the local electrical supply company sells the 20 Amp T slots here in where I live. they had actually suggested to me that I wire my garage with no 12awg wire and put these t slots in place with 20amp breakers.

            Comment


            • #7
              Re: Why Is This Banned In Canada ?

              I'm not sure i understand, though i am not an electrician.

              I live in canada (house new build 2003), and I have some 20A receptacles in my kitchen that I plug 15A devices into all the time. They have T slots.

              Also I have 2 20A receptacles in my garage (GFCI) for tools thay i run 15A devices off of.

              What gives?

              Comment


              • #8
                Re: Why Is This Banned In Canada ?

                I was told by an electrician that because you need gfci if within so many feet of a sink. and because they don't make split gfi receptacles they are now using 20 amp t slot gfi in kitchens

                Comment


                • #9
                  Re: Why Is This Banned In Canada ?

                  Hmmmm

                  Maybe some or all of Canada changed the codes so that our USA NEMA devices can be used now. I still think it's bad news. If you have a 20 Amp fuse or breaker and can plug in a light duty power cord and something goes wrong we all know what's happening. Fireworks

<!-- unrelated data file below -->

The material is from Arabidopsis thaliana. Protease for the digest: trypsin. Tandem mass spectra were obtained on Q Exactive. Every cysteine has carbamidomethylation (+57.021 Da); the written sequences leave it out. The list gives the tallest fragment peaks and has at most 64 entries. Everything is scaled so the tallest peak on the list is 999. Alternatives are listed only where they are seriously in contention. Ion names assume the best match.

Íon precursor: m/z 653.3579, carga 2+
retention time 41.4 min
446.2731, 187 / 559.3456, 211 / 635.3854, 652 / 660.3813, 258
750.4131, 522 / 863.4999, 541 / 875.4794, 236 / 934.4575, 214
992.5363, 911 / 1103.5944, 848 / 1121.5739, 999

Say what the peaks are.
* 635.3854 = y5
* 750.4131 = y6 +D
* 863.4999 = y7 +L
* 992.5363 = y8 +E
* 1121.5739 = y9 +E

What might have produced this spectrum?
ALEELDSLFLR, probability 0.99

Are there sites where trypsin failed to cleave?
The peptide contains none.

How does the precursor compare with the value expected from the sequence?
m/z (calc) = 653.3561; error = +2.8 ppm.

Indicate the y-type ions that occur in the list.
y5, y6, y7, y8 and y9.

Maybe I'm too crazy but I really do want it so only one type of plug fits into a given receptacle or connector. I think that NEMA needs some updating and especially with the configurations for RV use.
                  Last edited by Woussko; 09-16-2007, 04:47 AM.

                  Comment


                  • #10
                    Re: Why Is This Banned In Canada ?

                    I'm not an electrician, or electrical engineer (a retired mechanical engineer), but I have been told by several senior electrical engineers that circuit breakers are not there to protect the load (appliance, motor, electronics, etc.), but to protect the wiring. If that is true, then having a 15 amp rated device (coffee pot...) plugged into a 20 amp outlet would not be putting the wiring at risk.

                    My experience with electrical equipment (mostly high power motors and their solid state controllers) suggests that circuit breakers won't save a device that is experiencing a fault, but they will keep the wiring from burning up.

                    The idea that circuity breakers (or fuses) are there to protect the load may be an urban legend. Myth Busters where are you?
                    Dick

                    Comment


                    • #11
                      Re: Why Is (was) This Banned In Canada?